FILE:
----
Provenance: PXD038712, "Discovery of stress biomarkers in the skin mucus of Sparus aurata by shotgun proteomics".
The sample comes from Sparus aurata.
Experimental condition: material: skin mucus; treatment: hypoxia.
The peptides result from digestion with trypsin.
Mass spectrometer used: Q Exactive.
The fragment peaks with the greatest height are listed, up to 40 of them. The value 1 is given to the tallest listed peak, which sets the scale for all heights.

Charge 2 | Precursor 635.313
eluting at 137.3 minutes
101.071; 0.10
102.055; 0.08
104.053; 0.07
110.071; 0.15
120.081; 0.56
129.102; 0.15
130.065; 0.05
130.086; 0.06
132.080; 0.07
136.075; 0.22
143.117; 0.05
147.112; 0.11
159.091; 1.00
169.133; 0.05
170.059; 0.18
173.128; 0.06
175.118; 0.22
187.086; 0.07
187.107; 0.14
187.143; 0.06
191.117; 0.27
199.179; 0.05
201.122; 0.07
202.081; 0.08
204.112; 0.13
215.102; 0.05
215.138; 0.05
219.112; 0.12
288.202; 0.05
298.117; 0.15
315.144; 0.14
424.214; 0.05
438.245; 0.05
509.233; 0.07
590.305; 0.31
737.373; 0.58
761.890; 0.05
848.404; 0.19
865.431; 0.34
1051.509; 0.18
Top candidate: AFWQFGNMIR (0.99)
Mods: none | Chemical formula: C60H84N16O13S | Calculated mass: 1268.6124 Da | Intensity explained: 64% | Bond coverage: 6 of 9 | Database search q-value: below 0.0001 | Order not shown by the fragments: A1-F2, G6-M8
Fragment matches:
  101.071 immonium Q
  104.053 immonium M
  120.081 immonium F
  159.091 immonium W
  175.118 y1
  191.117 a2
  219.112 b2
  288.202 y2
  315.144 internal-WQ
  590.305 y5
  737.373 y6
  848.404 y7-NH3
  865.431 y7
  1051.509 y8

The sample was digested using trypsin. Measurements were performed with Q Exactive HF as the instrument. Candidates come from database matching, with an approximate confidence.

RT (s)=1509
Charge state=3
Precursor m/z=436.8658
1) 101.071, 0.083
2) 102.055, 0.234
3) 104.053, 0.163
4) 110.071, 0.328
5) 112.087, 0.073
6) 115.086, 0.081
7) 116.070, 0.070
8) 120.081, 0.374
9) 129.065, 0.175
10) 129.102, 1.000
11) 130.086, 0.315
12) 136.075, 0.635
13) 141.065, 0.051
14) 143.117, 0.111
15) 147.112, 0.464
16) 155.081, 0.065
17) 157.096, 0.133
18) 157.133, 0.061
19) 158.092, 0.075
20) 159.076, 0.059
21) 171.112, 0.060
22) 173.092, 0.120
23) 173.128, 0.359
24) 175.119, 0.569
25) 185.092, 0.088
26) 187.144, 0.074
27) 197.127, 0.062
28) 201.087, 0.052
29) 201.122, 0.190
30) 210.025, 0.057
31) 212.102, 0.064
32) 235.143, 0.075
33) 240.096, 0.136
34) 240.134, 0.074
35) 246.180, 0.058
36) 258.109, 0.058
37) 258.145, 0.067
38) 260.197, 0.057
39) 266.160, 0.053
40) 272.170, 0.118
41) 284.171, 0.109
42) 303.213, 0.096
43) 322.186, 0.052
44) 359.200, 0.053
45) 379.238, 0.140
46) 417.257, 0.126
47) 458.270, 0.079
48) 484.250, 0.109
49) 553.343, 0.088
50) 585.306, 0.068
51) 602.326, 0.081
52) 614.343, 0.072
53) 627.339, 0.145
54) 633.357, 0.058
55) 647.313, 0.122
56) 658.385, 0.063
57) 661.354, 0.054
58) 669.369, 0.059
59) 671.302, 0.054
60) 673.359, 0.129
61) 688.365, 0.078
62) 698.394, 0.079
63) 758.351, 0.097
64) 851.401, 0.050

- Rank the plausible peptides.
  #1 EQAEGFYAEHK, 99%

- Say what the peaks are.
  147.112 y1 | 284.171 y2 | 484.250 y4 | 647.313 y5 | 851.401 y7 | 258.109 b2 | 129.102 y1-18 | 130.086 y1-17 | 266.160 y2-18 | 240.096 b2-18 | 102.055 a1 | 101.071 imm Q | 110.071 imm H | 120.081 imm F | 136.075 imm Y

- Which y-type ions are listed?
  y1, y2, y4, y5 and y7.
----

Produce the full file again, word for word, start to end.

Provenance: PXD038712, "Discovery of stress biomarkers in the skin mucus of Sparus aurata by shotgun proteomics".
The sample comes from Sparus aurata.
Experimental condition: material: skin mucus; treatment: hypoxia.
The peptides result from digestion with trypsin.
Mass spectrometer used: Q Exactive.
The fragment peaks with the greatest height are listed, up to 40 of them. The value 1 is given to the tallest listed peak, which sets the scale for all heights.

Charge 2 | Precursor 635.313
eluting at 137.3 minutes
101.071; 0.10
102.055; 0.08
104.053; 0.07
110.071; 0.15
120.081; 0.56
129.102; 0.15
130.065; 0.05
130.086; 0.06
132.080; 0.07
136.075; 0.22
143.117; 0.05
147.112; 0.11
159.091; 1.00
169.133; 0.05
170.059; 0.18
173.128; 0.06
175.118; 0.22
187.086; 0.07
187.107; 0.14
187.143; 0.06
191.117; 0.27
199.179; 0.05
201.122; 0.07
202.081; 0.08
204.112; 0.13
215.102; 0.05
215.138; 0.05
219.112; 0.12
288.202; 0.05
298.117; 0.15
315.144; 0.14
424.214; 0.05
438.245; 0.05
509.233; 0.07
590.305; 0.31
737.373; 0.58
761.890; 0.05
848.404; 0.19
865.431; 0.34
1051.509; 0.18
Top candidate: AFWQFGNMIR (0.99)
Mods: none | Chemical formula: C60H84N16O13S | Calculated mass: 1268.6124 Da | Intensity explained: 64% | Bond coverage: 6 of 9 | Database search q-value: below 0.0001 | Order not shown by the fragments: A1-F2, G6-M8
Fragment matches:
  101.071 immonium Q
  104.053 immonium M
  120.081 immonium F
  159.091 immonium W
  175.118 y1
  191.117 a2
  219.112 b2
  288.202 y2
  315.144 internal-WQ
  590.305 y5
  737.373 y6
  848.404 y7-NH3
  865.431 y7
  1051.509 y8

The sample was digested using trypsin. Measurements were performed with Q Exactive HF as the instrument. Candidates come from database matching, with an approximate confidence.

RT (s)=1509
Charge state=3
Precursor m/z=436.8658
1) 101.071, 0.083
2) 102.055, 0.234
3) 104.053, 0.163
4) 110.071, 0.328
5) 112.087, 0.073
6) 115.086, 0.081
7) 116.070, 0.070
8) 120.081, 0.374
9) 129.065, 0.175
10) 129.102, 1.000
11) 130.086, 0.315
12) 136.075, 0.635
13) 141.065, 0.051
14) 143.117, 0.111
15) 147.112, 0.464
16) 155.081, 0.065
17) 157.096, 0.133
18) 157.133, 0.061
19) 158.092, 0.075
20) 159.076, 0.059
21) 171.112, 0.060
22) 173.092, 0.120
23) 173.128, 0.359
24) 175.119, 0.569
25) 185.092, 0.088
26) 187.144, 0.074
27) 197.127, 0.062
28) 201.087, 0.052
29) 201.122, 0.190
30) 210.025, 0.057
31) 212.102, 0.064
32) 235.143, 0.075
33) 240.096, 0.136
34) 240.134, 0.074
35) 246.180, 0.058
36) 258.109, 0.058
37) 258.145, 0.067
38) 260.197, 0.057
39) 266.160, 0.053
40) 272.170, 0.118
41) 284.171, 0.109
42) 303.213, 0.096
43) 322.186, 0.052
44) 359.200, 0.053
45) 379.238, 0.140
46) 417.257, 0.126
47) 458.270, 0.079
48) 484.250, 0.109
49) 553.343, 0.088
50) 585.306, 0.068
51) 602.326, 0.081
52) 614.343, 0.072
53) 627.339, 0.145
54) 633.357, 0.058
55) 647.313, 0.122
56) 658.385, 0.063
57) 661.354, 0.054
58) 669.369, 0.059
59) 671.302, 0.054
60) 673.359, 0.129
61) 688.365, 0.078
62) 698.394, 0.079
63) 758.351, 0.097
64) 851.401, 0.050

- Rank the plausible peptides.
  #1 EQAEGFYAEHK, 99%

- Say what the peaks are.
  147.112 y1 | 284.171 y2 | 484.250 y4 | 647.313 y5 | 851.401 y7 | 258.109 b2 | 129.102 y1-18 | 130.086 y1-17 | 266.160 y2-18 | 240.096 b2-18 | 102.055 a1 | 101.071 imm Q | 110.071 imm H | 120.081 imm F | 136.075 imm Y

- Which y-type ions are listed?
  y1, y2, y4, y5 and y7.